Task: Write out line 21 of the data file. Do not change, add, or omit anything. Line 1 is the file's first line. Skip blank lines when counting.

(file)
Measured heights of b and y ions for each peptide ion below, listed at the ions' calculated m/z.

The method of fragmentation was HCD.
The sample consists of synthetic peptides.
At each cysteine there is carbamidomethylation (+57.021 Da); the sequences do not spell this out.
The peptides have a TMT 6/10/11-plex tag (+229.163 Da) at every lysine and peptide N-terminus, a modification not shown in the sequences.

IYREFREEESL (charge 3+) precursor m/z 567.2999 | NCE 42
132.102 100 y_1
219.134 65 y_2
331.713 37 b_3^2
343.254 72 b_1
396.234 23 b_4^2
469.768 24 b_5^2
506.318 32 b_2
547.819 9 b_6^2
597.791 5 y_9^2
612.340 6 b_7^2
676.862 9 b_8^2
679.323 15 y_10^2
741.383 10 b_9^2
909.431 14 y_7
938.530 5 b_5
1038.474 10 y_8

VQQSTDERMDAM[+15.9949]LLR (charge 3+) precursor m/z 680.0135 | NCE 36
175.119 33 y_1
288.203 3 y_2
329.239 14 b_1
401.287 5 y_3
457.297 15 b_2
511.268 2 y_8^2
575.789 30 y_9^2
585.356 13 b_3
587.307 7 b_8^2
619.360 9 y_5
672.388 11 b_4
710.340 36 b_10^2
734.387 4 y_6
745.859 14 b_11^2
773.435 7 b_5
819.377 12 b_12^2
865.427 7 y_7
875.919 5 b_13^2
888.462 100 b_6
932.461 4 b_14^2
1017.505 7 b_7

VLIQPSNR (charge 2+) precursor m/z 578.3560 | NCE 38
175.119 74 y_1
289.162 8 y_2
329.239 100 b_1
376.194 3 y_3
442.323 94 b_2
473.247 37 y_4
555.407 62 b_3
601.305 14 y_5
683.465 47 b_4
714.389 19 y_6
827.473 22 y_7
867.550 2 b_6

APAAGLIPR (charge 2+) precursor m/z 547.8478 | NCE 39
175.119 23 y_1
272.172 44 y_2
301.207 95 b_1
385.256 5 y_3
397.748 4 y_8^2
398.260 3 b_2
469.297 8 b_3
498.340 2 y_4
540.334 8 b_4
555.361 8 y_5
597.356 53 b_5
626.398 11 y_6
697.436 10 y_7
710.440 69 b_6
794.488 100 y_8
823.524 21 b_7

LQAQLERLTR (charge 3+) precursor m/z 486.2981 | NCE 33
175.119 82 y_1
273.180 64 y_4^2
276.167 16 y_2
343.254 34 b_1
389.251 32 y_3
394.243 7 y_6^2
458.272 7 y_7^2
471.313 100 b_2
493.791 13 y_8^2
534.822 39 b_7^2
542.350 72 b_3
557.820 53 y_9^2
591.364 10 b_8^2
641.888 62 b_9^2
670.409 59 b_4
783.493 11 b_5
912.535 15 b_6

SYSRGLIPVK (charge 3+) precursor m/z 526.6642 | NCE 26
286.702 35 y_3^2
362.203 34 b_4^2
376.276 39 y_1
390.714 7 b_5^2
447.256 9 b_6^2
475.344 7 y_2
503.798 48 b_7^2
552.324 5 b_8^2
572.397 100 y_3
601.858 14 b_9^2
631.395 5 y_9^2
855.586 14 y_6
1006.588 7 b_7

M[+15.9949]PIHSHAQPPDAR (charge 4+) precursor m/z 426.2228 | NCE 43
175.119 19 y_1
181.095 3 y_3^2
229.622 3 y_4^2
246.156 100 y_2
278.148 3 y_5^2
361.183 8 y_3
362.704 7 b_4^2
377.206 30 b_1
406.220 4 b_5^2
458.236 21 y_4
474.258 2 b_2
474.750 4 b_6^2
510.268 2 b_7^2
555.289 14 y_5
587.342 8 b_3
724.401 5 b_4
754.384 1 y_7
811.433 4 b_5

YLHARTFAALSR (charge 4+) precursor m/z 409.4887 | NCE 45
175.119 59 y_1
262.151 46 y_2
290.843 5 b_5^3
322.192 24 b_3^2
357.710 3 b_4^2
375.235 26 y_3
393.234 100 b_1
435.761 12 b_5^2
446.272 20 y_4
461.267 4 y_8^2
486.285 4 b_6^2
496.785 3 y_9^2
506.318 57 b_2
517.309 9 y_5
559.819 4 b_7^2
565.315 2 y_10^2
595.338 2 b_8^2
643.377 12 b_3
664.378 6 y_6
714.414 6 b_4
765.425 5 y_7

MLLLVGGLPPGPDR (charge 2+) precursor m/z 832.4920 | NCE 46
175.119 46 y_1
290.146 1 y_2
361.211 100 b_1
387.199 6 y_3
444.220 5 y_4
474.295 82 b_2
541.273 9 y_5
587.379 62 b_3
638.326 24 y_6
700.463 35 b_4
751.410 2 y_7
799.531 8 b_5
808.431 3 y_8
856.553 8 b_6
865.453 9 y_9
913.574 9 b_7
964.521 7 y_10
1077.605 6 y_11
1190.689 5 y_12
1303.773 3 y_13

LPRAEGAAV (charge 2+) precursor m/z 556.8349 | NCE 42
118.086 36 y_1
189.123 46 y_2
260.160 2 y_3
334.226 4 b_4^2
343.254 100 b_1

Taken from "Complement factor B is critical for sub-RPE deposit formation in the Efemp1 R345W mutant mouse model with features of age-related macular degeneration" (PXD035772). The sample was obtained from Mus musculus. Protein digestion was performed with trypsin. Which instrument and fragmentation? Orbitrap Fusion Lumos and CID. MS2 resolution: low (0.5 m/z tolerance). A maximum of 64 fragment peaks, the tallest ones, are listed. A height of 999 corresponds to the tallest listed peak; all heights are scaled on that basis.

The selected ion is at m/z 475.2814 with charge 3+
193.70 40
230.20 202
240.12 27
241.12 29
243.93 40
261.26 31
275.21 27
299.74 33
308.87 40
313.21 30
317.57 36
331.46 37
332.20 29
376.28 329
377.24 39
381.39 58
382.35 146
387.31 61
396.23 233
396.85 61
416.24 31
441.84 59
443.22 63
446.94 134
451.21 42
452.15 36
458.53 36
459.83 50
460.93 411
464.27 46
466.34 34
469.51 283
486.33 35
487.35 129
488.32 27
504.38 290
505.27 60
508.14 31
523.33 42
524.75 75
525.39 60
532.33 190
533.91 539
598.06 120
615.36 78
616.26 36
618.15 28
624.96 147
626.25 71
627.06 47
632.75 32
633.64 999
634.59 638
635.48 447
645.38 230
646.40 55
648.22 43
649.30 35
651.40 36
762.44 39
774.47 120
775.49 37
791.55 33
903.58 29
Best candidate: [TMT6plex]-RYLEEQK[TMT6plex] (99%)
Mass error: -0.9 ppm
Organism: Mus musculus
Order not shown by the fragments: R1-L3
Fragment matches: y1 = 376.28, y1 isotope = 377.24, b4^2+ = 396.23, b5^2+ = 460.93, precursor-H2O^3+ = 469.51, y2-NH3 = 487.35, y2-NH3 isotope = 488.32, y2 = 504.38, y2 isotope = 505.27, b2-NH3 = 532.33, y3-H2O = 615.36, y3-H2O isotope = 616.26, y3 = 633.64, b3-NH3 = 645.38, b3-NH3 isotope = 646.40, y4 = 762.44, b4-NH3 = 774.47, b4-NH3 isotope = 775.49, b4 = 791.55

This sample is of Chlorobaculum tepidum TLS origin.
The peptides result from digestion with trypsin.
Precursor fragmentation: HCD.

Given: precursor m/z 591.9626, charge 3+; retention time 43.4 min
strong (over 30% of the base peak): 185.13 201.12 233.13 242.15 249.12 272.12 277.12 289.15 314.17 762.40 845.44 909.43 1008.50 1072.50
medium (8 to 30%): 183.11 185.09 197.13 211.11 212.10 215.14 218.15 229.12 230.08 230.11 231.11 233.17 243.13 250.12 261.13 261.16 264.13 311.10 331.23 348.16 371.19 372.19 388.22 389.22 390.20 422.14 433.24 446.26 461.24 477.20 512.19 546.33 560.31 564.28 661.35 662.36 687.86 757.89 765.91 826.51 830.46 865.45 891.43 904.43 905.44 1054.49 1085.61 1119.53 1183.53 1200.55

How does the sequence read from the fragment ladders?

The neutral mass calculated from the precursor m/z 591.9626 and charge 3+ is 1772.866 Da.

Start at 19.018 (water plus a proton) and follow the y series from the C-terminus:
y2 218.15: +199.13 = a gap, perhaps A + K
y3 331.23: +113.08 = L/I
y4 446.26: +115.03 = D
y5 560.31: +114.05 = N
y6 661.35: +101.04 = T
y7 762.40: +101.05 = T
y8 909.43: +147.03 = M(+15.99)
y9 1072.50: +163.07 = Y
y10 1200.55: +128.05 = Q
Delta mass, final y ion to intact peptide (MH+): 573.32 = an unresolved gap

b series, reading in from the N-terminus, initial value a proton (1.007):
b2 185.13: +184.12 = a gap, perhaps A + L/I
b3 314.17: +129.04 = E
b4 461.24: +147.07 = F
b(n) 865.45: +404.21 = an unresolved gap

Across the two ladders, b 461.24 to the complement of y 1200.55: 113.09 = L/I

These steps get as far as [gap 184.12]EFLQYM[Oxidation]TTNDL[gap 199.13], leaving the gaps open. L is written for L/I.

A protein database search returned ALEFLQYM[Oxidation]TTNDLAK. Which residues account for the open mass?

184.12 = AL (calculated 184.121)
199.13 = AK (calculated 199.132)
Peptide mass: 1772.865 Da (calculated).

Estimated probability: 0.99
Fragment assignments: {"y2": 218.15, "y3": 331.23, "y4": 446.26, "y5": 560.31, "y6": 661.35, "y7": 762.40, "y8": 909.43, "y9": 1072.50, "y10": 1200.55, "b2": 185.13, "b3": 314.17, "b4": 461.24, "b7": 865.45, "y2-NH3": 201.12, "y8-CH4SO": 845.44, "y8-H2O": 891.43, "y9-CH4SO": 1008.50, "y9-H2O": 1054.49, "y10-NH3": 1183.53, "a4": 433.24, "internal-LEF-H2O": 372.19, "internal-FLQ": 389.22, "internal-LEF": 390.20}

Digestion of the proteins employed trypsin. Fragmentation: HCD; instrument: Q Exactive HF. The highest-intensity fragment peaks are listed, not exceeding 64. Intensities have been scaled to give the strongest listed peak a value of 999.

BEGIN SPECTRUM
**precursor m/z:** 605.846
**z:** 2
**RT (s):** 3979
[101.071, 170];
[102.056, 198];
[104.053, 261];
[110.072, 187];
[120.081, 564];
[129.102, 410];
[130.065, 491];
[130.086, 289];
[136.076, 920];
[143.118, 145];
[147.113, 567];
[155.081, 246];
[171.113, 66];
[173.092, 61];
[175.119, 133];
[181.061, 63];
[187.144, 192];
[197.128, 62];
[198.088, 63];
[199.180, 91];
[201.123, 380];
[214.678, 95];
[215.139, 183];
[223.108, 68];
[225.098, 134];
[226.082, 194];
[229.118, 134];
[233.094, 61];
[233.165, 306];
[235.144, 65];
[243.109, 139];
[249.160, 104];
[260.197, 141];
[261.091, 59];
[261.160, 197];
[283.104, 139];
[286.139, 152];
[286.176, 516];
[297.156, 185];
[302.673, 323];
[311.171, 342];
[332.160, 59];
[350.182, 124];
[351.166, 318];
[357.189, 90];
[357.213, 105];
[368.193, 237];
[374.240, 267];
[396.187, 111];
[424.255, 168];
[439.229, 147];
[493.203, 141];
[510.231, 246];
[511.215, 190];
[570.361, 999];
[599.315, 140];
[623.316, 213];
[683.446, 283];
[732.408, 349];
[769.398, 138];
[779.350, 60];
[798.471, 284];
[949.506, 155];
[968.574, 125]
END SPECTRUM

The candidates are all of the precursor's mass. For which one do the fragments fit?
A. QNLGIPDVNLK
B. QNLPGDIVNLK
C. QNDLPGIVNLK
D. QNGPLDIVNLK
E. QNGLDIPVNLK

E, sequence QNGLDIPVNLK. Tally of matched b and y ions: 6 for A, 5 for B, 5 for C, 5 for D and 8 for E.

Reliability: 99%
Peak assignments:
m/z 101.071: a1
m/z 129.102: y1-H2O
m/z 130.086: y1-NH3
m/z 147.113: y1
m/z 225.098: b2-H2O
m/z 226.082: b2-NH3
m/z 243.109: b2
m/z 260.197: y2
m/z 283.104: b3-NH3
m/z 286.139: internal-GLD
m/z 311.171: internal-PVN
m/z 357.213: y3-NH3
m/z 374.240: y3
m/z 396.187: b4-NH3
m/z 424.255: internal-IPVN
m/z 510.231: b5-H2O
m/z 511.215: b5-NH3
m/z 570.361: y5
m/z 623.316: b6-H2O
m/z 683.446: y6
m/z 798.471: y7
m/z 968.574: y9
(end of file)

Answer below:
938.530 5 b_5